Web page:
- Because of acquisition activity, inorganic FCF was less consistent. It was sub-zero in 2010 and 2012. Since 2015, the inorganic FCF/Dividends paid ratio has never been lower than 100%.
- In sum, Badger Meter has dividend sustainability most public companies can only envy.
Almost bulletproof balance sheet
It is a taxing task to find a mature public company (and an established dividend payer) that has an almost debt-free balance sheet. Fortunately, BMI is one of them with a Debt/Equity ratio of 1.3%.
When GDP goes down, hefty borrowings is one of the primary reasons that make companies slim down the payout, as interest and looming maturities are essential cash allocation priorities. Reduced or suspended DPS will result in a sell-off in the worst-case scenario, while missed interest payment means default. But in the case of Badger Meter that has an $85.2 million cash pile and only $4.5 million in debt, it is not a concern.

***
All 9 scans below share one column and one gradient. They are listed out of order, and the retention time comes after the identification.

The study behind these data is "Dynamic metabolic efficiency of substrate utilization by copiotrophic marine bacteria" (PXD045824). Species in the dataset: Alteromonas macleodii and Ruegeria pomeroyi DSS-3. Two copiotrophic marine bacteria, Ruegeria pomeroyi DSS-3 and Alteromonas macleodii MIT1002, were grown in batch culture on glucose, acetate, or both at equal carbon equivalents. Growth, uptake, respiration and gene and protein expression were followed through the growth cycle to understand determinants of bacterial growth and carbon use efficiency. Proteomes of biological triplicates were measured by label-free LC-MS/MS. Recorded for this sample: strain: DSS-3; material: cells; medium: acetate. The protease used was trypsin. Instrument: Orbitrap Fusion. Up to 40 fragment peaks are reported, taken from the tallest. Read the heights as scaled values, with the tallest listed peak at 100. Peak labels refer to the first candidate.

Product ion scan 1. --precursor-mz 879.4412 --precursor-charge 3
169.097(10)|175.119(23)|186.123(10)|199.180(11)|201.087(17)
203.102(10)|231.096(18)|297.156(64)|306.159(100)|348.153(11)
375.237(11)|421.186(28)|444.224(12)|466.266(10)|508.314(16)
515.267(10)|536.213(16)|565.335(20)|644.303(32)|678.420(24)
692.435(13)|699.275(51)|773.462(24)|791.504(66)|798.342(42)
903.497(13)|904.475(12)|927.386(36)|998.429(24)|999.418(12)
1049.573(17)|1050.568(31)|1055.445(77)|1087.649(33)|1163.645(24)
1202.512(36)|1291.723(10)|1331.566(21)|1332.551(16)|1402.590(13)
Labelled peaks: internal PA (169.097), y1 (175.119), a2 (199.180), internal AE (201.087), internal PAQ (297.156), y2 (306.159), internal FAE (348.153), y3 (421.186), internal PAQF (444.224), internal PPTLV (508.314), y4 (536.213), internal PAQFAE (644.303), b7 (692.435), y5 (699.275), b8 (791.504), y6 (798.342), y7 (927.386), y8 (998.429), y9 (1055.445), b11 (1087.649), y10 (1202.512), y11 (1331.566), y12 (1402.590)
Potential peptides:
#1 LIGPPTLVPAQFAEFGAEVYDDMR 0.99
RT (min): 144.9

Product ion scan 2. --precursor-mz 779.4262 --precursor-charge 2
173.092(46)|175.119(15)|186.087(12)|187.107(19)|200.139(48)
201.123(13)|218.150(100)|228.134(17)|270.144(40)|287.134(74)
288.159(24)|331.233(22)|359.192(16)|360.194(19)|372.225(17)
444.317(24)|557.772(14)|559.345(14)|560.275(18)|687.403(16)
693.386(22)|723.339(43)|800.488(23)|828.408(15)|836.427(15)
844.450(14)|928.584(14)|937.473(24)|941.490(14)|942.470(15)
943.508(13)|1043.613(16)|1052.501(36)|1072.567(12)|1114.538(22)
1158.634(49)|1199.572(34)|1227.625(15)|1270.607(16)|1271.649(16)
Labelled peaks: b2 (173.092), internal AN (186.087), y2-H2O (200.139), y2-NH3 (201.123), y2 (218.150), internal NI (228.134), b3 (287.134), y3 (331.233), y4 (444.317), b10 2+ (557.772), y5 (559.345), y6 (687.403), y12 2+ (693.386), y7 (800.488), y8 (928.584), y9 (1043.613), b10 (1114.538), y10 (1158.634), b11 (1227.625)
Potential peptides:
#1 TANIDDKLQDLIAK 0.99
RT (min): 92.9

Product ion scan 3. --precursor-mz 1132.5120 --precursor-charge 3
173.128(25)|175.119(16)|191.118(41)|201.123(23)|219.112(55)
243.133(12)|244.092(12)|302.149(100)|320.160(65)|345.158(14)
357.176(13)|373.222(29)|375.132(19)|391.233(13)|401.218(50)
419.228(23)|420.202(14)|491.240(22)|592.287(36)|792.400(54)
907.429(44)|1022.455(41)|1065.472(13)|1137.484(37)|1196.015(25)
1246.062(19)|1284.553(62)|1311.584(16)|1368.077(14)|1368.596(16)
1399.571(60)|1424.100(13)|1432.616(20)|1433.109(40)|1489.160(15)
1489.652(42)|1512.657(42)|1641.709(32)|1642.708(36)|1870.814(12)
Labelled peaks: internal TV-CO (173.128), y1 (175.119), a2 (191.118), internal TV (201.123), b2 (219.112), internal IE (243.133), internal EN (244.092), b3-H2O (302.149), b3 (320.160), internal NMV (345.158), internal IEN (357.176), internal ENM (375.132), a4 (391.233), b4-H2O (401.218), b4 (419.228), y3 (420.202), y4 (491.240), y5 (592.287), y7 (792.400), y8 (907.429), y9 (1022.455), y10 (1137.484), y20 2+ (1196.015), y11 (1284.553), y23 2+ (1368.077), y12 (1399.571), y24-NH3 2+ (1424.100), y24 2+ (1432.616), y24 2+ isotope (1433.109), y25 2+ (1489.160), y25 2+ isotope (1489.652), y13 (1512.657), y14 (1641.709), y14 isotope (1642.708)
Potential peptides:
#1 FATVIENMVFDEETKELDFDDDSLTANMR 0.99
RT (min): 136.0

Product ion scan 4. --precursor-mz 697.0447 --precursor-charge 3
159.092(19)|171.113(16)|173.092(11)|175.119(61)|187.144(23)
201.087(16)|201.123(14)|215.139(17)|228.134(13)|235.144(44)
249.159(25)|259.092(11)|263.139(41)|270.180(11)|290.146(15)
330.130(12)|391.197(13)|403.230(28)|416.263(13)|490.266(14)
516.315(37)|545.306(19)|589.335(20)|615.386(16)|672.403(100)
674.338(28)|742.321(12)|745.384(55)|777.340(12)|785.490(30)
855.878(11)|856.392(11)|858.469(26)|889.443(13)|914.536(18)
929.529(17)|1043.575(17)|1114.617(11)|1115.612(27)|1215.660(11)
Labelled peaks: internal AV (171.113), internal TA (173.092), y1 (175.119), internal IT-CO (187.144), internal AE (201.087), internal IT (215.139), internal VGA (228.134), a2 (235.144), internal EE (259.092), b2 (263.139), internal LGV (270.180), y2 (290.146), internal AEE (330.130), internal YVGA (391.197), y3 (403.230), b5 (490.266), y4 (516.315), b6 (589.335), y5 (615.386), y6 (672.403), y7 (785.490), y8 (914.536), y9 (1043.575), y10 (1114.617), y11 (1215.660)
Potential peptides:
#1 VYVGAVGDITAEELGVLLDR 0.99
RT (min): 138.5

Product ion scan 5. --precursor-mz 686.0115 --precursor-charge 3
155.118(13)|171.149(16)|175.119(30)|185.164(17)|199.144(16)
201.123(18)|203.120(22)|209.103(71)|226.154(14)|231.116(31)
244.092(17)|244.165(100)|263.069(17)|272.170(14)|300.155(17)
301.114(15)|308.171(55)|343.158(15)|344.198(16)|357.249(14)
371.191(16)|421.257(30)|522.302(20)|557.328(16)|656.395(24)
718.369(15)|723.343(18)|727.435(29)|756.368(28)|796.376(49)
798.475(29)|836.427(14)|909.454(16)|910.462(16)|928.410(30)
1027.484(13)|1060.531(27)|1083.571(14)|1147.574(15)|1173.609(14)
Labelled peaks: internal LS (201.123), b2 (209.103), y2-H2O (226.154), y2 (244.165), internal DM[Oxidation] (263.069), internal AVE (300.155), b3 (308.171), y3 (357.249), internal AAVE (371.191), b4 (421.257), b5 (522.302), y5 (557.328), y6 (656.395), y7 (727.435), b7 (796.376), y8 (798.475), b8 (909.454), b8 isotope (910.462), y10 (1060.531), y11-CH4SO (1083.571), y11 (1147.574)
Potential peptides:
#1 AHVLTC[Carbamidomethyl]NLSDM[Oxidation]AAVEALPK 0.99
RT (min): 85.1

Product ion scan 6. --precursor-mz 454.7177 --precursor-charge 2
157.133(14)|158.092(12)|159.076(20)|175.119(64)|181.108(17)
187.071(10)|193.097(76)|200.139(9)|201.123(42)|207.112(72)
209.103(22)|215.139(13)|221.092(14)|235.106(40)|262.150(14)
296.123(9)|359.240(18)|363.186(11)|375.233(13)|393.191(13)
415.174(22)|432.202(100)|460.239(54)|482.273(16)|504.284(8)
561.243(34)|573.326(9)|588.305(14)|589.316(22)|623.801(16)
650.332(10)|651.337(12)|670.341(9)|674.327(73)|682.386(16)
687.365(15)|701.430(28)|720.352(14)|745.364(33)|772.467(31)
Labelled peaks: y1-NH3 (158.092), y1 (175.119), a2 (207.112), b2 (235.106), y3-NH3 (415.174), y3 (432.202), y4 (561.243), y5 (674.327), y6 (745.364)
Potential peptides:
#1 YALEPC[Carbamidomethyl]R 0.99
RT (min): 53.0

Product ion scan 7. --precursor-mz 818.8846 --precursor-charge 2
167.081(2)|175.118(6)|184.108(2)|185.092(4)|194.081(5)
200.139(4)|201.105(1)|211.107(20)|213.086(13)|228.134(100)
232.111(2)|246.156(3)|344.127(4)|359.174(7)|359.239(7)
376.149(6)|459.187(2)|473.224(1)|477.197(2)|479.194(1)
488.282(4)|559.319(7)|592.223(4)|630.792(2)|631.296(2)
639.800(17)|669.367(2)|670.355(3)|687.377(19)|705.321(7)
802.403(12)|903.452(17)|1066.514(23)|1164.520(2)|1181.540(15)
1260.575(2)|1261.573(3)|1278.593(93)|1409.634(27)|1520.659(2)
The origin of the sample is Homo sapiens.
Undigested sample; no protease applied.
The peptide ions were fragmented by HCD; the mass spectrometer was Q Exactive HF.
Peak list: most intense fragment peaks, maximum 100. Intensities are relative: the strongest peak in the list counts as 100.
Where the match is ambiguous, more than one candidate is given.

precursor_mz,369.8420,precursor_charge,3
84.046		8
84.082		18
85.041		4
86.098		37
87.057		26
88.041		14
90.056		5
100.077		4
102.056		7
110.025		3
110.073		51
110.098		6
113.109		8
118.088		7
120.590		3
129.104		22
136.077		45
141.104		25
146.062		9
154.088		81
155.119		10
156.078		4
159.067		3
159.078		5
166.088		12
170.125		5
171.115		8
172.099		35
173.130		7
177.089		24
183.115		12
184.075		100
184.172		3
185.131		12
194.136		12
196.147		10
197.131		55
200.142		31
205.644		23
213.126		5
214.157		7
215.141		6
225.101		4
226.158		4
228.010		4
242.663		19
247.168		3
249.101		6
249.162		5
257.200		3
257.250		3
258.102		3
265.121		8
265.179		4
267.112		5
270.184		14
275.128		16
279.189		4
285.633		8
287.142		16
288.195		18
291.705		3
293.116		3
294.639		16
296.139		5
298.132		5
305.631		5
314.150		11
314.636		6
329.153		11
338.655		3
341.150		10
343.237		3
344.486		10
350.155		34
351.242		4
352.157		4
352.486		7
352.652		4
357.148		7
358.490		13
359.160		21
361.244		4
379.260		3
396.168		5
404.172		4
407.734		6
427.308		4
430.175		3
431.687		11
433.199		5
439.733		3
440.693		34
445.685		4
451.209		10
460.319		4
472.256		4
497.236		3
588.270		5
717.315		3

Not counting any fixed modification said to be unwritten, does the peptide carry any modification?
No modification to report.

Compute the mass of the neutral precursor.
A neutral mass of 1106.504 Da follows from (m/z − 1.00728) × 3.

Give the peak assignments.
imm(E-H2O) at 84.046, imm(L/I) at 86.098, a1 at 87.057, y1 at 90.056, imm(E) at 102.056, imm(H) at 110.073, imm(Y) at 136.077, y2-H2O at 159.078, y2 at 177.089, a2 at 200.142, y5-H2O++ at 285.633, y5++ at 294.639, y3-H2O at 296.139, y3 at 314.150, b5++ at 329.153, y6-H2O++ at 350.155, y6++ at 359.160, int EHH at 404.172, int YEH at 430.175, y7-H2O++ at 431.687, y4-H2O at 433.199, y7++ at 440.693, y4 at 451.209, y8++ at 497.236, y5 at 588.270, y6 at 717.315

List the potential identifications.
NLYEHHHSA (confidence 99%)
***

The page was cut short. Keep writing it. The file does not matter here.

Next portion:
As BMI has a diminutive share of debt in the capital structure, I would like to ignore my favorite capital efficiency metric Cash Return on Total Capital, and opt for Cash Return on Equity. My calculations show that the LTM CROE stands at ~27.9%, a phenomenal result. Another metric that can effectively replace Return on Equity is FCF ROE. This metric is also startling and stands at 26%.
Final thoughts: Close to an all-time high, the stock is not a Buy
Even the coronavirus crisis cannot shatter Badger Meter’s dividend growth story (the Great Recession’s attempt also ended to no avail), so I expect it to continue increasing the DPS in the 2020s.
Sure, BMI has a plethora of indubitable advantages, from phenomenal efficiency to ample liquidity, but valuation is not one of them. A long-term-oriented investor should ignore the stock for now, as the forward adjusted P/E is ~27.4% above the five-year average. Other valuation metrics are also inflated. Thus, I am neutral.
Disclosure: I/we have no positions in any stocks mentioned, and no plans to initiate any positions within the next 72 hours. I wrote this article myself, and it expresses my own opinions. I am not receiving compensation for it (other than from Seeking Alpha). I have no business relationship with any company whose stock is mentioned in this article.